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Chris Lawless

Chris Lawless

“While that was going on I’d been spat on the Chevin but managed to get back on. With 5km to go, that was when I pretty much knew Van Avermaet was going to attack.”
As had been the case one year previously, after tackling some of Yorkshire’s most infamous climbs over four and a half hours, it would be the seemingly innocuous ramps on the run into the centre of Leeds that would decide the victory.
 
From the team car, Knaven could see it coming together: “Chris Lawless was super strong at this point as he was able to come back to Eddie. After that it made things more straightforward tactically. We only had one option and we knew Greg Van Avermaet was going to attack to try and take the jersey. We were ready for that, and in the end it just came down to the legs on the run into Leeds. Chris was super strong and motivated.”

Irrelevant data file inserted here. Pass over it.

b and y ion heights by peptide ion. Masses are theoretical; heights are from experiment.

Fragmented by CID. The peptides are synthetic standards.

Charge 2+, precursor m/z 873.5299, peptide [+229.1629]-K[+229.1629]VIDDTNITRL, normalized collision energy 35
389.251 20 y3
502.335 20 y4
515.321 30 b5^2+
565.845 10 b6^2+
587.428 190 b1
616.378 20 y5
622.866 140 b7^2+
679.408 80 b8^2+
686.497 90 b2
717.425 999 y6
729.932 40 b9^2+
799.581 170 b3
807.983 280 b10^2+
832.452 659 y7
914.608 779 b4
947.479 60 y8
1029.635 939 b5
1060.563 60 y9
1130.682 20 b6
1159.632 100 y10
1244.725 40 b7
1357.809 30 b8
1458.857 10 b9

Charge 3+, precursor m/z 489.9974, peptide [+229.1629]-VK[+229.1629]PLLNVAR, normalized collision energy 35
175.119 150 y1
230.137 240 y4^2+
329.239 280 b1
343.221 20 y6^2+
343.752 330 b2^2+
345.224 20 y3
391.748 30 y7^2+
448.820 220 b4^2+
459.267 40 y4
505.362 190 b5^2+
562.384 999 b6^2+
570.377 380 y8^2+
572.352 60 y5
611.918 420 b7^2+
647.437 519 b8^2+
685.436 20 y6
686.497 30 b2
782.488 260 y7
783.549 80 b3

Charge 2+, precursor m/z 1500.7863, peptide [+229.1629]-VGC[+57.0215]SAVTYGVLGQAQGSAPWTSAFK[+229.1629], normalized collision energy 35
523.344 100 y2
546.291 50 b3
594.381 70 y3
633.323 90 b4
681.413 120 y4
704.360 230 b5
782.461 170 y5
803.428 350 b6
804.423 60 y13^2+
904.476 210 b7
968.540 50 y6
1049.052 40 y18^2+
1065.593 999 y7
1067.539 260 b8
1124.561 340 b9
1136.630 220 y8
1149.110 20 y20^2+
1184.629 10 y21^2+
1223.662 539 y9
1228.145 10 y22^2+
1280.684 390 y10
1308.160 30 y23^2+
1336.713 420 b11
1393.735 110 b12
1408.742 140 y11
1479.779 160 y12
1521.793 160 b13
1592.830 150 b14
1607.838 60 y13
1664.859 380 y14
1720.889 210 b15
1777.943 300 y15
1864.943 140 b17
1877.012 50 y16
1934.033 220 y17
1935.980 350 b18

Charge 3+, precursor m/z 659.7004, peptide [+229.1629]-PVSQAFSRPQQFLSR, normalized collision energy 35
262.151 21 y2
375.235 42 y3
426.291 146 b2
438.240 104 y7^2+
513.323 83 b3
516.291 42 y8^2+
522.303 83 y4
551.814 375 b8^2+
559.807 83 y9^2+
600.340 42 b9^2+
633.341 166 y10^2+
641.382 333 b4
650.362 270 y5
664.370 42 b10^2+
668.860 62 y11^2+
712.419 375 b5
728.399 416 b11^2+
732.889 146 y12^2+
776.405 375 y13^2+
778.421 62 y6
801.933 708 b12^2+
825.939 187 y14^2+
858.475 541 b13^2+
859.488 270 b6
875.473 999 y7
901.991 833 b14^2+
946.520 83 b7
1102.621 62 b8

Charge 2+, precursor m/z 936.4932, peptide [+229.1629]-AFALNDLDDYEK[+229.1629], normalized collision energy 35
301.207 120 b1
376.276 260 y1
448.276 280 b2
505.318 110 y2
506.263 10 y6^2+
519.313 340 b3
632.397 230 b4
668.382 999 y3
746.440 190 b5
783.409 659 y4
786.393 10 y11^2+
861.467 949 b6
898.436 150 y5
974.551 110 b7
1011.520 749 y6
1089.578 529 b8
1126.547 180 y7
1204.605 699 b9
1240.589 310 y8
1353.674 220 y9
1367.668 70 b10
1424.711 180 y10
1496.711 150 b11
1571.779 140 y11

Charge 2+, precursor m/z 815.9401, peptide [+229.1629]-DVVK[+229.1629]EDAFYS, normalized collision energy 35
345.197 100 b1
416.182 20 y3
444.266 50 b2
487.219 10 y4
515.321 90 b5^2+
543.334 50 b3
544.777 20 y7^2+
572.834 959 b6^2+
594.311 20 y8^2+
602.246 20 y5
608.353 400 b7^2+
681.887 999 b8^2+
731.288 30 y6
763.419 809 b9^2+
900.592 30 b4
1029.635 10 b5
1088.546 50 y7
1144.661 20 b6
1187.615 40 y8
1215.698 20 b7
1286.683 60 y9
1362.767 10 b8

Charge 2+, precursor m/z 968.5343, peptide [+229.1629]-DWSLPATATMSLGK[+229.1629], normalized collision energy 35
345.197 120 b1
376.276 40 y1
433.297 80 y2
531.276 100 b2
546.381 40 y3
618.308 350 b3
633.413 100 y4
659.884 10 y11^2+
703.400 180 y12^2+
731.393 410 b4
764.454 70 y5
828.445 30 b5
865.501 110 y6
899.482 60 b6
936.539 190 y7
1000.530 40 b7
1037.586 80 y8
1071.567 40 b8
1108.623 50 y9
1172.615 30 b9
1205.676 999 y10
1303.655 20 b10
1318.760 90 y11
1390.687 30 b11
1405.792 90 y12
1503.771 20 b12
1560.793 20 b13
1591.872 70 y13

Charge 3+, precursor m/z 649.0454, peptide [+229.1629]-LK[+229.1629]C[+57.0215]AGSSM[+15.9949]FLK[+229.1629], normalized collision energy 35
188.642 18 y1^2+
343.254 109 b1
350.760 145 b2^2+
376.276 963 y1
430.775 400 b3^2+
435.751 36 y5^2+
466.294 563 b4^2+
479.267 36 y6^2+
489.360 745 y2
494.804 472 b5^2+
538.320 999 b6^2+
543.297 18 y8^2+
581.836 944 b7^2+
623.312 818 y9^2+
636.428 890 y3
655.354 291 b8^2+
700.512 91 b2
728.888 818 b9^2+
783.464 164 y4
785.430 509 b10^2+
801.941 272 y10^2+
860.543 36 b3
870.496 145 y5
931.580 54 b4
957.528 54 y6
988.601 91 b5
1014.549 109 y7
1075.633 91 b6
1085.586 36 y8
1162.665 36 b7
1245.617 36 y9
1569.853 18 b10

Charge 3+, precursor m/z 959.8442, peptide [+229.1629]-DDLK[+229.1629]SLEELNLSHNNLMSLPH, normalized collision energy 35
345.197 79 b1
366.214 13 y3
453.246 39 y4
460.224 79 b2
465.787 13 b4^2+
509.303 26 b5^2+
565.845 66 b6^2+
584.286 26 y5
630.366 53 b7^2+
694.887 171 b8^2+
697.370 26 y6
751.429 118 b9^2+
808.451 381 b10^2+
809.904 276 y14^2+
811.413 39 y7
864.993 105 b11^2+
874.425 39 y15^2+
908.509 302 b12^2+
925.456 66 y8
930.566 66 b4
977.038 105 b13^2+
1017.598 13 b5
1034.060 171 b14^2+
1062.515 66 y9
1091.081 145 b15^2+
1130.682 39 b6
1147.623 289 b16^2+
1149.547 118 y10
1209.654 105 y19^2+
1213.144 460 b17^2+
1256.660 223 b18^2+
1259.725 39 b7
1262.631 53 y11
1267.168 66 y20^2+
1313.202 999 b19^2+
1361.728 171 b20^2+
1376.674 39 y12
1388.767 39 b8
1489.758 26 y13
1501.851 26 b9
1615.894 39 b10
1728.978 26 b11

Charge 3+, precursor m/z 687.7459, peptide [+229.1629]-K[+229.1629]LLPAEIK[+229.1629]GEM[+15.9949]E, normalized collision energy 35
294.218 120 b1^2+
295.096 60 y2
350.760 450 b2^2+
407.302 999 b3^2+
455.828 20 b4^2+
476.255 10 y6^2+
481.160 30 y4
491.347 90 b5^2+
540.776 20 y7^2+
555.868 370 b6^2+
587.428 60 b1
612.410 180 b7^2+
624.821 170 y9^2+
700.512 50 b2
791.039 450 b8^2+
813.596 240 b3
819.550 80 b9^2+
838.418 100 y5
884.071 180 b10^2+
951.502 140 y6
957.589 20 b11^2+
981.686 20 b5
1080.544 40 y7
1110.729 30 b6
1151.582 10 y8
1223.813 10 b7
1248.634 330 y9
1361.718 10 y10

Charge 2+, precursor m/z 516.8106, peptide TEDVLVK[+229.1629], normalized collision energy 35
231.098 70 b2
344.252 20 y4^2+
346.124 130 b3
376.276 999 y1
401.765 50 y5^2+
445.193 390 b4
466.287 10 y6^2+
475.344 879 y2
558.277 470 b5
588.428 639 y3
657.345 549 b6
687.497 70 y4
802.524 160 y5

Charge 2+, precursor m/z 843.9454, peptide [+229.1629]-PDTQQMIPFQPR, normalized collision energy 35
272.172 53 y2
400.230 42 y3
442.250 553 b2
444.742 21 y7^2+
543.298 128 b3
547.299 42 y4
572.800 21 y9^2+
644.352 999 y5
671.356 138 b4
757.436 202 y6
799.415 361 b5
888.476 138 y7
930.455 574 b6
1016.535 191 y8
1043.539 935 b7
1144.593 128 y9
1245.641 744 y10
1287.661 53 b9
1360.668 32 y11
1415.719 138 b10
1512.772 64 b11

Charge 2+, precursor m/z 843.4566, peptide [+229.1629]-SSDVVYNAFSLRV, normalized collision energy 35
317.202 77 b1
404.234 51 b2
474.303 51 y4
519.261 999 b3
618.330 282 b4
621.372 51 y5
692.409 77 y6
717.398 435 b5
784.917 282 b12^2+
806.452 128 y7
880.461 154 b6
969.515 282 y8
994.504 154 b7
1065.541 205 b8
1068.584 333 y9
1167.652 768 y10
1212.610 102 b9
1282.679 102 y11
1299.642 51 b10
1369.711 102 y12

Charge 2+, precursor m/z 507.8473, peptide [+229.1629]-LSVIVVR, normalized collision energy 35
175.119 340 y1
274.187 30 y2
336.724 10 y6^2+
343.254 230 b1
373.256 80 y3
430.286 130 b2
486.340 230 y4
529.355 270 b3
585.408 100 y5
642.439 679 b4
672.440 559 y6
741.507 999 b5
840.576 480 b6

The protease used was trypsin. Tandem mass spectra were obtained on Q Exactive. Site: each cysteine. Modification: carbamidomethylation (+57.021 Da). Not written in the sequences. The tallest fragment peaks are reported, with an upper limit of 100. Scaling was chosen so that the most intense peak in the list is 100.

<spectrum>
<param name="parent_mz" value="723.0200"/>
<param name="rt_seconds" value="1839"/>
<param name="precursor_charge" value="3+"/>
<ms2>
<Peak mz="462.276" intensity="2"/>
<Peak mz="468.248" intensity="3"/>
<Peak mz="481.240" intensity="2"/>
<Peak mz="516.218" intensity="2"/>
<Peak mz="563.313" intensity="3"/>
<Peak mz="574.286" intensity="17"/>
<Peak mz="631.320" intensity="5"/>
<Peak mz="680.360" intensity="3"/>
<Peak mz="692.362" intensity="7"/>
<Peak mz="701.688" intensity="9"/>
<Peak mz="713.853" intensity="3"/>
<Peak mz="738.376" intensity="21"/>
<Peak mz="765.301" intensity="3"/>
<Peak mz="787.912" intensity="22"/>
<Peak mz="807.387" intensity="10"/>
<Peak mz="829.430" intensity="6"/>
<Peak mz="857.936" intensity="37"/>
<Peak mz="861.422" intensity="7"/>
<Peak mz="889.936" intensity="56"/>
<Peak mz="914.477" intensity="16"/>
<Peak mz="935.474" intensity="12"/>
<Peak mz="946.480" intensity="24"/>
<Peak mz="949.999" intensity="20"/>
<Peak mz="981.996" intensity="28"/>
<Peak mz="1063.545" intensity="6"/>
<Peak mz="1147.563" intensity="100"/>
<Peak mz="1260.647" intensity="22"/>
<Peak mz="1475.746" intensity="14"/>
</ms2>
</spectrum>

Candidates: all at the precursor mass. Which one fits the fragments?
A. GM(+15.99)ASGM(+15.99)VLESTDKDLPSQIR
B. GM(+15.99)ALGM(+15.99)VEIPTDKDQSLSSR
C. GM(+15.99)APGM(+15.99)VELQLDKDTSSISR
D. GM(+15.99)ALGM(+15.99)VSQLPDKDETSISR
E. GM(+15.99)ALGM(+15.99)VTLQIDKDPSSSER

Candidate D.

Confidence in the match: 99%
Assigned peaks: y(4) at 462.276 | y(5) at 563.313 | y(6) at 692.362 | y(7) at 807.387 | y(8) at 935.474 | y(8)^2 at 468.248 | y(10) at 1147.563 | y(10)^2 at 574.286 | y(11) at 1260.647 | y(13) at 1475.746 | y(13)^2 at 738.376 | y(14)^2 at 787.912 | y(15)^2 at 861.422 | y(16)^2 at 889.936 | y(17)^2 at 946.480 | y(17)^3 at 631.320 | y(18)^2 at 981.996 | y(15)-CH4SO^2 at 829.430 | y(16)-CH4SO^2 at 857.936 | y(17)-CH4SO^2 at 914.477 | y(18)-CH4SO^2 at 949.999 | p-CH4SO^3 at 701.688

Lawless takes up the story. “With 5km to go, that was when I pretty much knew Van Avermaet was going to attack. He’d done exactly the same thing one year before. I just had to make sure I was on his wheel for that, and it would come down to whether I had the legs. If I did, I did, and if not, at least I’d given it my best shot.”
 
Did having the jersey on his back give him that little bit extra?
 
“I’m not sure it was the jersey. I think racing at home gives you more of a lift, especially when you know you can get a result. I think that’s what might give you that extra – even if it’s just half a percent – that can be the difference between staying on the wheel and losing it. If you can’t stay on the wheel, that five seconds quickly turns into 10, 20, 30 seconds.” 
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Lawless never lost the wheel, with second place and the resulting bonus seconds enough to ensure he took the overall victory and the biggest win of his career. Dunbar held on to finish just two seconds later, solidifying third place overall.